The U.S. Army's Last Bayonet Charge
Today's post-debate interest in bayonets offers a fragment of an excuse to reproduce this delightful Peter Worthington column from the old Frum Forum.
I first spotted him at a banquet and awards ceremony in Seoul, marking the 50th anniversary of the Korean war – a grizzled old colonel with a white handlebar moustache and the Medal of Honor around his neck.
But what caught my attention was two Canadian war medals nestled among the 26 medal ribbons he wore – the Canadian Volunteer medal with overseas clasp, and Victory medal from WWII.
“How come?” I asked him.
A mischievous grin spread his face. He introduced himself – Col. Lewis Lee Millett, a storied American fighting soldier, although I didn’t know it at the time.
“I got the Medal of Honor thanks to the Canadian army,” he quipped. “The Canadians taught me bayonet fighting, and I led a bayonet charge in the Korean war.” He paused, waiting for inevitable questions.
I was with my friend, Vince Courtenay, both of us Korean vets from the same battalion of the Princess Pats in Korea.
Millett, then around 80 years old, told how he’d joined the U.S. army at age 21 in the summer of 1941 – and then deserted, because the U.S. wasn’t yet in the war. He came to Canada and joined our army to go overseas. He wanted to fight Nazis. “As I recall, the Canadian infantry was always doing bayonet training – stabbing straw-filled dummies, parry, thrust, shouting. It made an impression on me.”
After Pearl Harbour, when the U.S. entered the war, he transferred back to the U.S. army, served in North Africa and Italy, winning the Silver Star. When paperwork caught up with him that he had deserted in 1941, his commanding officer court-martialed him – fined him $50, and promptly promoted him to 2nd lieutenant.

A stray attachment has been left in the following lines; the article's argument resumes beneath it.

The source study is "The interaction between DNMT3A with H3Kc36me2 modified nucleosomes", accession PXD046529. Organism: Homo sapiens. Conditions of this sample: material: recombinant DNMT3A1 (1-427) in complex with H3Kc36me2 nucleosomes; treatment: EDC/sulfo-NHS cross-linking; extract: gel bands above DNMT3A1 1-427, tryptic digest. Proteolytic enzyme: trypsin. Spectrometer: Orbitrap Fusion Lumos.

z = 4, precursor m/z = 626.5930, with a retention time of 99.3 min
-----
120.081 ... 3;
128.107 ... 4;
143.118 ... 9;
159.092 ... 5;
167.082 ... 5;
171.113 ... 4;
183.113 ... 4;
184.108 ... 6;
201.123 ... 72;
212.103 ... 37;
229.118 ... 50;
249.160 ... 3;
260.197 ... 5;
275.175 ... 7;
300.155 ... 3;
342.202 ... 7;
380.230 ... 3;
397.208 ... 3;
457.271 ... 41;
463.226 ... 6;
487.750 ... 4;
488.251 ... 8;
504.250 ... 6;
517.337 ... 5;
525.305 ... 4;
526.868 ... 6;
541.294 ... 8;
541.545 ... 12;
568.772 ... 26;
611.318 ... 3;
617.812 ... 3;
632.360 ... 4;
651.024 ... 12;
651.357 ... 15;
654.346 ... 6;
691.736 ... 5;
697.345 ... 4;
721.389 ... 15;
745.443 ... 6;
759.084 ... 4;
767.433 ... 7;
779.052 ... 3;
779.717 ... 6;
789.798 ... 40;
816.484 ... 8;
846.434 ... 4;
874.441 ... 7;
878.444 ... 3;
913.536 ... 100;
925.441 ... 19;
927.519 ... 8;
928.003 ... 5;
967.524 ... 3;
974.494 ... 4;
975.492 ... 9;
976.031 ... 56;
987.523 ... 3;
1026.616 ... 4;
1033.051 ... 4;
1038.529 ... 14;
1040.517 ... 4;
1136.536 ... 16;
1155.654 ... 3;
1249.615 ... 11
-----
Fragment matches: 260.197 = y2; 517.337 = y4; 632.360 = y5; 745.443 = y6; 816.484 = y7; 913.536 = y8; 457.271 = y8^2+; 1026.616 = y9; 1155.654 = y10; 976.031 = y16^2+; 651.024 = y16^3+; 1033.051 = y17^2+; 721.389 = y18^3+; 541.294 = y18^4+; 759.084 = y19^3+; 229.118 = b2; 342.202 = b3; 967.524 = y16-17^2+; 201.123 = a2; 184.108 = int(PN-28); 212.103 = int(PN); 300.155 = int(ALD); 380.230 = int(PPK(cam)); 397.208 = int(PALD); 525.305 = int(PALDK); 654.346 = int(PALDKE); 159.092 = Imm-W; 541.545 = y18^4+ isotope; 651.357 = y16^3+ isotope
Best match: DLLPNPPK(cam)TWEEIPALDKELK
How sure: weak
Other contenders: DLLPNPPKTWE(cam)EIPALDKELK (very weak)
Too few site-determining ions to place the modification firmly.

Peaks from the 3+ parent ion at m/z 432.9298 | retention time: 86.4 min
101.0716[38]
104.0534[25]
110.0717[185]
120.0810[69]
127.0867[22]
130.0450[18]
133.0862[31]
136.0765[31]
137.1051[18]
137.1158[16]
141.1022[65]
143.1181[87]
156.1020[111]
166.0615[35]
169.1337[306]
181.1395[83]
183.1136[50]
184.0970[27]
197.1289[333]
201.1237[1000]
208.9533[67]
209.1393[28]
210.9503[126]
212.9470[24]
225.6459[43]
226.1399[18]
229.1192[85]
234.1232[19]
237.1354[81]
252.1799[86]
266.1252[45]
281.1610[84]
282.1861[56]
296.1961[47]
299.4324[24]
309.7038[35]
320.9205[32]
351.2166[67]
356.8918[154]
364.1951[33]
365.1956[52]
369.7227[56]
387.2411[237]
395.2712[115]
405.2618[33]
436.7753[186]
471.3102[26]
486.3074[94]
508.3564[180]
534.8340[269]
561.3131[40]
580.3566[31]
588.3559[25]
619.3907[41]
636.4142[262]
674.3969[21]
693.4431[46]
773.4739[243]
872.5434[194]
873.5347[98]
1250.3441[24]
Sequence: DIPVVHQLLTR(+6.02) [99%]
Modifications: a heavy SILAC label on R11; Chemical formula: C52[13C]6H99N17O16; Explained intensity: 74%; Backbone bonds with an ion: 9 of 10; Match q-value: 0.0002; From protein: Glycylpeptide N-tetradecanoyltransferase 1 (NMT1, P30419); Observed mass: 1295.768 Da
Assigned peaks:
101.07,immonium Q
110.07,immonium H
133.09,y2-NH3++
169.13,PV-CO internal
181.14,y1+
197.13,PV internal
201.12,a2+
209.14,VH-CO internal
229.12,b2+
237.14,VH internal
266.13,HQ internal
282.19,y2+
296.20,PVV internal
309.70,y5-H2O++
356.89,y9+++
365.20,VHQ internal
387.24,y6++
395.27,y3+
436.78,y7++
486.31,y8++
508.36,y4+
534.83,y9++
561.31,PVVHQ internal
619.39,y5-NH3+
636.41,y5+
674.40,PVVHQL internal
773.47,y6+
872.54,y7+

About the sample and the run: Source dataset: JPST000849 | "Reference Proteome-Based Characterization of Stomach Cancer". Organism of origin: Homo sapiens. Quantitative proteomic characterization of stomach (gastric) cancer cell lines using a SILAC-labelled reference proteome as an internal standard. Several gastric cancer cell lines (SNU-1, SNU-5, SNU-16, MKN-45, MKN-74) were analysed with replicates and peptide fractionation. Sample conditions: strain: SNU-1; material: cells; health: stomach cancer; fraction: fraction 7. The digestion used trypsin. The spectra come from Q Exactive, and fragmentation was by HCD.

“I believe I am the only colonel in the regular army who was ever court-martialed and convicted of desertion,” he laughed. In Korea, he also won the Distinguished Service Cross, next to the Medal of Honor in prestige, but he seemed inordinately proud of his two Canadian medals.
In the ferocious fighting of early 1951, Millett recalled reading a document that said the Chinese believed American soldiers dreaded hand-to-hand combat, and were fearful of “cold steel.”
“We’ll see about that, you sons of bitches,” he muttered. At a feature called Hill 180, under grenade and rifle fire, he led two platoons in a bayonet charge up the hill.
“I always had my men fix bayonets,” he said. “I never forgot the Canadian training. We didn’t do much bayonet drill in those days, but I gotta say, those Chinese didn’t know what hit them when we charged.”
Millett led the way and routed the Chinese. His Medal of Honor citation reads: “His dauntless leadership and personal courage so inspired his men that they stormed into the hostile position and used their bayonets with such lethal effect that the enemy fled in wild disorder.”
In the Vietnam war, Millett was involved in a clandestine intelligence program aimed at subverting and killing Viet Cong in the countryside. He retired in 1973 when he felt the U.S. was abandoning South Vietnam.
He once told an interviewer: “I believe deeply in freedom. I’ve fought in three wars, and volunteered for all of them . . . I believe as a free man it is your duty to help those under the attack of tyranny. It’s as simple as that.”
Lewis Millett, old soldier, died on Nov. 14, age 89: A free man, a brave man, an American patriot.